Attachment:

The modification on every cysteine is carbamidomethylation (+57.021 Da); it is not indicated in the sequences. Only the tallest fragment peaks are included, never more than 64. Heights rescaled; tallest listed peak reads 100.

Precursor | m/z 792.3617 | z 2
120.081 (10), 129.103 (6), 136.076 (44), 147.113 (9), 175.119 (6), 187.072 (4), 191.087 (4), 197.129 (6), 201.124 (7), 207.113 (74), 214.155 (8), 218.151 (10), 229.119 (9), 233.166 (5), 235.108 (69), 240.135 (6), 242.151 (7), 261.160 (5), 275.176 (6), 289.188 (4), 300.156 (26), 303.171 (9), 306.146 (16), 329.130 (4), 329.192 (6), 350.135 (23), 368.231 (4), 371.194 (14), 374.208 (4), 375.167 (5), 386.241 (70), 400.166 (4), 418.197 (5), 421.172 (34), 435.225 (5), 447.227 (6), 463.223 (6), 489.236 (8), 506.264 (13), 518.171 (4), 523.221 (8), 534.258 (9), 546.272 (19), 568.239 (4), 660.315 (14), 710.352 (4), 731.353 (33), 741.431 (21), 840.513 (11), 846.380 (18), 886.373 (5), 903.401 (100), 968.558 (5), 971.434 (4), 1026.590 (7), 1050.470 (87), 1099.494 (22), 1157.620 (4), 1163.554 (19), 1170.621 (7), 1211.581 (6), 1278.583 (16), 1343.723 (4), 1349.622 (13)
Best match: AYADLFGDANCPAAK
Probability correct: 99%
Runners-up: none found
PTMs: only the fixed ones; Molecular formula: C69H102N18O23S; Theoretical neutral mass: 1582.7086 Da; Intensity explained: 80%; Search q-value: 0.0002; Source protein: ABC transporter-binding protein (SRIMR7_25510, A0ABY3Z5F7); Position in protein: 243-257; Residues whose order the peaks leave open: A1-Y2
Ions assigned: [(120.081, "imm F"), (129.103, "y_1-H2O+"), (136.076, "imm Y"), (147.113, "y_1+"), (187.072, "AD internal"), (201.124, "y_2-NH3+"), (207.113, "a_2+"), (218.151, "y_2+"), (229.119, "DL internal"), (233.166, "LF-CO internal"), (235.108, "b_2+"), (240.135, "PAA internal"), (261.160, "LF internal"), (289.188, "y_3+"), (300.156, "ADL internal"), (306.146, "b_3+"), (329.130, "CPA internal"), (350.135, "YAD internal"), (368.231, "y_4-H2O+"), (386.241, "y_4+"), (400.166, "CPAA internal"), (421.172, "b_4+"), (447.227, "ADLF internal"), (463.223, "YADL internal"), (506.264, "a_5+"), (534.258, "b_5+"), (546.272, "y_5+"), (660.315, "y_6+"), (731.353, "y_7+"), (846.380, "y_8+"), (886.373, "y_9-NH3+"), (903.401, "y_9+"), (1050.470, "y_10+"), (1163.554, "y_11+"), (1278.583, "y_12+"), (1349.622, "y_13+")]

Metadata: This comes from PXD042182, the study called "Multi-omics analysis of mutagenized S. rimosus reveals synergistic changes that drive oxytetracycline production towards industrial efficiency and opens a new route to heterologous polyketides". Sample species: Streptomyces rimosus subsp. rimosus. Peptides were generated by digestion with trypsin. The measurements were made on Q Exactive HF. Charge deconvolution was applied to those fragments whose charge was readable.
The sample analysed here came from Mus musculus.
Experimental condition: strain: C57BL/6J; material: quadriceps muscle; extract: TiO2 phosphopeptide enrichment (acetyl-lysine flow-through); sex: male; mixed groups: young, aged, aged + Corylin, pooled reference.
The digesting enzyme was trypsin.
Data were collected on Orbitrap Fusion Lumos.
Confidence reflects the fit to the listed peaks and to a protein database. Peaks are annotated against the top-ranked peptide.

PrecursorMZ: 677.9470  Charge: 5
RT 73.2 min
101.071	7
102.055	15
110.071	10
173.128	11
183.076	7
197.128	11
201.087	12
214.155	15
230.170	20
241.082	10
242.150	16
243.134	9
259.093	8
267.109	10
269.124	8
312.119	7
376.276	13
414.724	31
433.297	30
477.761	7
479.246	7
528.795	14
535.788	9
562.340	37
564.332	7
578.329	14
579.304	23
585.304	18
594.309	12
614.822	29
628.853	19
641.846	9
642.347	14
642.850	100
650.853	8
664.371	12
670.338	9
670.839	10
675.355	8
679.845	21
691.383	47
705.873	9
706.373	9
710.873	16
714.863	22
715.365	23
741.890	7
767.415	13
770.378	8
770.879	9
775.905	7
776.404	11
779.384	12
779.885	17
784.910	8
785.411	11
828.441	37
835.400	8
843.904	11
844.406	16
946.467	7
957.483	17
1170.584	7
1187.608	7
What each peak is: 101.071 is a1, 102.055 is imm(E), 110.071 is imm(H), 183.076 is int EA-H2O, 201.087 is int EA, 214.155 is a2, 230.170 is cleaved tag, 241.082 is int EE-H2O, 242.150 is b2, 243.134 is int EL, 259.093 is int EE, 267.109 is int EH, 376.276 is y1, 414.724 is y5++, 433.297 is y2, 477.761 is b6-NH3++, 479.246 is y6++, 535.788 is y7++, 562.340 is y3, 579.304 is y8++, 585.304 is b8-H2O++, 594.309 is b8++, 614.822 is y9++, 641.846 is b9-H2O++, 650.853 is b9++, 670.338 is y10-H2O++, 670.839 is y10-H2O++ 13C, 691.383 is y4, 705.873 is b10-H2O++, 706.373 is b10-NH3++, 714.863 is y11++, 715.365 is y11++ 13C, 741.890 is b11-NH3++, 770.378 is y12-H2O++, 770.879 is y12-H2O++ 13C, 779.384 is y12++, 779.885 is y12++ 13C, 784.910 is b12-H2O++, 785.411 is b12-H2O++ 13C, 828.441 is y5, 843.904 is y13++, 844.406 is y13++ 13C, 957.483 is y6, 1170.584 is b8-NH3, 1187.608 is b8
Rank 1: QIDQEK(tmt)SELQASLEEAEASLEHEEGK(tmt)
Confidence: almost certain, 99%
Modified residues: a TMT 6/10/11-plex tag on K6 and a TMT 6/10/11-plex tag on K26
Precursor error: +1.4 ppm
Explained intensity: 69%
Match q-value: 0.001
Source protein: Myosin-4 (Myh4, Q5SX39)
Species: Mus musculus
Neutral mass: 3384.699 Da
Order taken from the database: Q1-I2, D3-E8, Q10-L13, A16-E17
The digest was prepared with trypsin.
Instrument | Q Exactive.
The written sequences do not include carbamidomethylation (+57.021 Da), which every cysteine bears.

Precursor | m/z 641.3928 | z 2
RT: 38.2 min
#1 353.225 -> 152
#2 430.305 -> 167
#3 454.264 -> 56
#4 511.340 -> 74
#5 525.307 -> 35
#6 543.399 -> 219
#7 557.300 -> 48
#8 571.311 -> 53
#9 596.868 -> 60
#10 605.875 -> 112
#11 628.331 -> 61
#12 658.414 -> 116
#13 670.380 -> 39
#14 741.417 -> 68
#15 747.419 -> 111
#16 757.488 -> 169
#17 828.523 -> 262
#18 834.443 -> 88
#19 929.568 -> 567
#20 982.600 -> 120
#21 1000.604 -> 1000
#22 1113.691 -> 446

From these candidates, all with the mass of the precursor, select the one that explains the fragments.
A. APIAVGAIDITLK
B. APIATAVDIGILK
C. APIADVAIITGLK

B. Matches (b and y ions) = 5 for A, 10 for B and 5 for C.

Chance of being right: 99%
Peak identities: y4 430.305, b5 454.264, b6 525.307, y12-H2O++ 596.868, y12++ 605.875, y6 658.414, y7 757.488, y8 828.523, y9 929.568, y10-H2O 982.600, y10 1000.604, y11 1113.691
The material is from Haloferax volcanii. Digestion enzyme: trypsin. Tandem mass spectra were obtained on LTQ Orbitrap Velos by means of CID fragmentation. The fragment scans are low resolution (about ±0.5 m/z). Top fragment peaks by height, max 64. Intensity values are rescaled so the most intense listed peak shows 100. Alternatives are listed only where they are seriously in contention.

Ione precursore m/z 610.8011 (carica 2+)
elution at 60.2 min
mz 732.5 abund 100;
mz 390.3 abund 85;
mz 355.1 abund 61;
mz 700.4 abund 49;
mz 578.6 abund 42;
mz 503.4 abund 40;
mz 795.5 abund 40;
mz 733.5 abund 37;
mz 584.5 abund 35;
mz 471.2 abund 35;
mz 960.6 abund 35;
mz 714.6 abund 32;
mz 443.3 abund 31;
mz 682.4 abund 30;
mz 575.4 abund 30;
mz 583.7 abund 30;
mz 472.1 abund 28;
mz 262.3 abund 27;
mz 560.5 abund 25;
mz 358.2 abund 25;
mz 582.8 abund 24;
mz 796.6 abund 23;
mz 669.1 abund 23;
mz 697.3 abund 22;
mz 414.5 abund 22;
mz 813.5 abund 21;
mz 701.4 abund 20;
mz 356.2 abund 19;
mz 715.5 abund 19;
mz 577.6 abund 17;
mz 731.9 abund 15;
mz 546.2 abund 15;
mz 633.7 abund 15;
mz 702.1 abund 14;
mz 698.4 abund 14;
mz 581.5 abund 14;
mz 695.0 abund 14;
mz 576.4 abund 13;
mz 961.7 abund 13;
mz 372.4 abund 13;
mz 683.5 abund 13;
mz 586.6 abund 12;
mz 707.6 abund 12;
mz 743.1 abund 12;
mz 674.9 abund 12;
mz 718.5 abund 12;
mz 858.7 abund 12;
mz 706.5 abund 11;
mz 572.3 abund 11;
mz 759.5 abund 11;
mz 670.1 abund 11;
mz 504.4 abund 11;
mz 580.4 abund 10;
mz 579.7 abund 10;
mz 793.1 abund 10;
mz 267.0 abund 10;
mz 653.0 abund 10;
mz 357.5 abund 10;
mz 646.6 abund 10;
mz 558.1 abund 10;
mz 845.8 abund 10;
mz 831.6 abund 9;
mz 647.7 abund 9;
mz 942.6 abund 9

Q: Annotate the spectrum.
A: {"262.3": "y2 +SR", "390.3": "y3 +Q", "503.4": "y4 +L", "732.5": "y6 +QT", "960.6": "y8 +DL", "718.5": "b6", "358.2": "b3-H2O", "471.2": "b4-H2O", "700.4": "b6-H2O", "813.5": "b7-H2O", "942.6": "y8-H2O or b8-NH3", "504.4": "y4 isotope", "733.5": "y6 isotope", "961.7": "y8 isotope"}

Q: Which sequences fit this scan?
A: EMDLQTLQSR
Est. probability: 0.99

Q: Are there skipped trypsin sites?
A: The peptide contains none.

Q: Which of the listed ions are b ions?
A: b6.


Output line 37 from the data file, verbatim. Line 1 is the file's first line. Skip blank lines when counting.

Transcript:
479.246	7